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What is ALGEBRAIC GEOMETRY? What does ALGEBRAIC GEOMETRY mean? ALGEBRAIC GEOMETRY meaning - ALGEBRAIC GEOMETRY definition -ALGEBRAIC GEOMETRY explanation. Source: Wikipedia.org article, adapted under https://creativecommons.org/licenses/by-sa/3.0/ license. Algebraic geometry is a branch of mathematics, classically studying zeros of multivariate polynomials. Modern algebraic geometry is based on the use of abstract algebraic techniques, mainly from commutative algebra, for solving geometrical problems about these sets of zeros. The fundamental objects of study in algebraic geometry are algebraic varieties, which are geometric manifestations of solutions of systems of polynomial equations. Examples of the most studied classes of algebraic varieties are: plane algebraic curves, which include lines, circles, parabolas, ellipses, hyperbolas, cubic curves like elliptic curves and quartic curves like lemniscates, and Cassini ovals. A point of the plane belongs to an algebraic curve if its coordinates satisfy a given polynomial equation. Basic questions involve the study of the points of special interest like the singular points, the inflection points and the points at infinity. More advanced questions involve the topology of the curve and relations between the curves given by different equations. Algebraic geometry occupies a central place in modern mathematics and has multiple conceptual connections with such diverse fields as complex analysis, topology and number theory. Initially a study of systems of polynomial equations in several variables, the subject of algebraic geometry starts where equation solving leaves off, and it becomes even more important to understand the intrinsic properties of the totality of solutions of a system of equations, than to find a specific solution; this leads into some of the deepest areas in all of mathematics, both conceptually and in terms of technique. In the 20th century, algebraic geometry split into several subareas. The mainstream of algebraic geometry is devoted to the study of the complex points of the algebraic varieties and more generally to the points with coordinates in an algebraically closed field. The study of the points of an algebraic variety with coordinates in the field of the rational numbers or in a number field became arithmetic geometry (or more classically Diophantine geometry), a subfield of algebraic number theory. The study of the real points of an algebraic variety is the subject of real algebraic geometry. A large part of singularity theory is devoted to the singularities of algebraic varieties. With the rise of the computers, a computational algebraic geometry area has emerged, which lies at the intersection of algebraic geometry and computer algebra. It consists essentially in developing algorithms and software for studying and finding the properties of explicitly given algebraic varieties. Much of the development of the mainstream of algebraic geometry in the 20th century occurred within an abstract algebraic framework, with increasing emphasis being placed on "intrinsic" properties of algebraic varieties not dependent on any particular way of embedding the variety in an ambient coordinate space; this parallels developments in topology, differential and complex geometry. One key achievement of this abstract algebraic geometry is Grothendieck's scheme theory which allows one to use sheaf theory to study algebraic varieties in a way which is very similar to its use in the study of differential and analytic manifolds. This is obtained by extending the notion of point: In classical algebraic geometry, a point of an affine variety may be identified, through Hilbert's Nullstellensatz, with a maximal ideal of the coordinate ring, while the points of the corresponding affine scheme are all prime ideals of this ring. This means that a point of such a scheme may be either a usual point or a subvariety. This approach also enables a unification of the language and the tools of classical algebraic geometry, mainly concerned with complex points, and of algebraic number theory. Wiles's proof of the longstanding conjecture called Fermat's last theorem is an example of the power of this approach.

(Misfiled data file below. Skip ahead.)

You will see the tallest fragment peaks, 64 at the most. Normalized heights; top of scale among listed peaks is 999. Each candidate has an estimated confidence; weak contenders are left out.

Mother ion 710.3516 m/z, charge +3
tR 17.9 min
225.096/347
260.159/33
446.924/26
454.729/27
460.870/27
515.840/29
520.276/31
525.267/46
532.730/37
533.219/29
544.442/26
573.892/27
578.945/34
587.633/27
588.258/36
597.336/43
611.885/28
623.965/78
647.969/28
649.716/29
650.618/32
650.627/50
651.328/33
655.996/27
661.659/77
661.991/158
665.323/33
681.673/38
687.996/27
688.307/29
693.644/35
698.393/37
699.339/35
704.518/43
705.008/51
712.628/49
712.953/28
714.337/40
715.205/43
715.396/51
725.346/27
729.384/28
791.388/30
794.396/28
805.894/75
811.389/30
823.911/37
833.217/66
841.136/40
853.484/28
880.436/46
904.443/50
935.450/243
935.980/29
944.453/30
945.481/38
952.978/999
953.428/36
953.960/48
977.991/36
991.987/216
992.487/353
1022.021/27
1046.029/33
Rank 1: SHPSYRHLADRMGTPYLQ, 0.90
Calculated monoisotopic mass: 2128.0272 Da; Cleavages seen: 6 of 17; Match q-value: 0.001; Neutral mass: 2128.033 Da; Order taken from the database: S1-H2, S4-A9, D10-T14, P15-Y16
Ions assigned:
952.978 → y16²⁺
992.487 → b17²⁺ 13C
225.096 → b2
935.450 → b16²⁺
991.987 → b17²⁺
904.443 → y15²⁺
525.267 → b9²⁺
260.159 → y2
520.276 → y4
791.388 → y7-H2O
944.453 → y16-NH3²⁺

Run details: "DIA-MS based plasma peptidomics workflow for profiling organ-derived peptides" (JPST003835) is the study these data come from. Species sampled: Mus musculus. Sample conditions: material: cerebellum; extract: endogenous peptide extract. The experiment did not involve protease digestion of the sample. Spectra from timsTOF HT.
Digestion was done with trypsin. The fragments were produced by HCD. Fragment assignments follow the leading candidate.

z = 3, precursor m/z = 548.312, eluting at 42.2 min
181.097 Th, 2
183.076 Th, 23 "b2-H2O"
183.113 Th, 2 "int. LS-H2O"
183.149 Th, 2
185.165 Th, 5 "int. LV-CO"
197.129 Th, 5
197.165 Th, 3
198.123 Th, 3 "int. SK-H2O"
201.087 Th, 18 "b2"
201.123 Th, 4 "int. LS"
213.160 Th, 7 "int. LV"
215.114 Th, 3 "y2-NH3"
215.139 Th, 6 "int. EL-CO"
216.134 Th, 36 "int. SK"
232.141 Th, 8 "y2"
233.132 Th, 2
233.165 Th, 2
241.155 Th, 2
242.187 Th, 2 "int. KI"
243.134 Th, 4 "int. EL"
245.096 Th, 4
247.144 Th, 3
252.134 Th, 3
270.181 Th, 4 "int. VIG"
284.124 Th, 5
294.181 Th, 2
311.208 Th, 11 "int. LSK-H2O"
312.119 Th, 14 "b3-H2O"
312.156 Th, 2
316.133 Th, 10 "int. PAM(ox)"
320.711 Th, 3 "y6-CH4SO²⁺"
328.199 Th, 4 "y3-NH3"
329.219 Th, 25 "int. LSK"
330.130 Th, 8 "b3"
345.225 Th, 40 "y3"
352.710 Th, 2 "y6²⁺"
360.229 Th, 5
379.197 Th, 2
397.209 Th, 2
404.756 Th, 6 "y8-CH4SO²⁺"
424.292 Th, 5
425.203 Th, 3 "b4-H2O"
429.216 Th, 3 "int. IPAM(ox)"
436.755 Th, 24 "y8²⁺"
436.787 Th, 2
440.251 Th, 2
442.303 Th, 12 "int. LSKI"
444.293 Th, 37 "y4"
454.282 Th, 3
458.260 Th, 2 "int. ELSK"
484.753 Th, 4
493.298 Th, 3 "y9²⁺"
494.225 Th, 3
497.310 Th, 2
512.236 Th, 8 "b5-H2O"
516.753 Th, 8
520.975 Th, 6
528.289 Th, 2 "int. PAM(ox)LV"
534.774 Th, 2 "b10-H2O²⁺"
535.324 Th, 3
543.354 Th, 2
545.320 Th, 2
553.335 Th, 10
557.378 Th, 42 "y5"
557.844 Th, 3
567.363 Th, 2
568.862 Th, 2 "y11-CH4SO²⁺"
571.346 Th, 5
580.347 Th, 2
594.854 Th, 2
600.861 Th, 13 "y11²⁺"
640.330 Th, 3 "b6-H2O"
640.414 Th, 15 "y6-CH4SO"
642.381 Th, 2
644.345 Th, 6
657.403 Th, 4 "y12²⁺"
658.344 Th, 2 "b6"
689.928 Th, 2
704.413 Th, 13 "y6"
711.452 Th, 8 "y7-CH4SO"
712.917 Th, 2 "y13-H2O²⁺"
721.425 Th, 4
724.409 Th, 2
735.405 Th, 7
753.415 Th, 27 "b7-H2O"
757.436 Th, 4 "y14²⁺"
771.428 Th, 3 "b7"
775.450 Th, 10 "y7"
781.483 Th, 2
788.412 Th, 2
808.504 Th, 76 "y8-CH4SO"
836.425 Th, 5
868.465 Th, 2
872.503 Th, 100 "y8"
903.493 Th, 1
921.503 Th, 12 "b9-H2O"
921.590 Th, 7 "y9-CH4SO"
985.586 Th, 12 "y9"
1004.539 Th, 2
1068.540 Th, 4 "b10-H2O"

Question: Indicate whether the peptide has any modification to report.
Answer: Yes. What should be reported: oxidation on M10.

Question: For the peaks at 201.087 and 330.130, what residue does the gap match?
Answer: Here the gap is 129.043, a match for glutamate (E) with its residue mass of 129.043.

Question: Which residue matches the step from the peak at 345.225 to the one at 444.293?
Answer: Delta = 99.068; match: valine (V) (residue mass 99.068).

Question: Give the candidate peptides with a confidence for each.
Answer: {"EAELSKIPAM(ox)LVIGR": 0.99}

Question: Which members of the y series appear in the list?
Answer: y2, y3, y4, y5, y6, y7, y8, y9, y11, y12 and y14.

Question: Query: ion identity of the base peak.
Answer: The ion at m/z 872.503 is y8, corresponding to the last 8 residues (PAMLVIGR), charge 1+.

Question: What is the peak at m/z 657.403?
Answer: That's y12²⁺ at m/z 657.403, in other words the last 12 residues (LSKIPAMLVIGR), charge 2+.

Views: 1262 The Audiopedia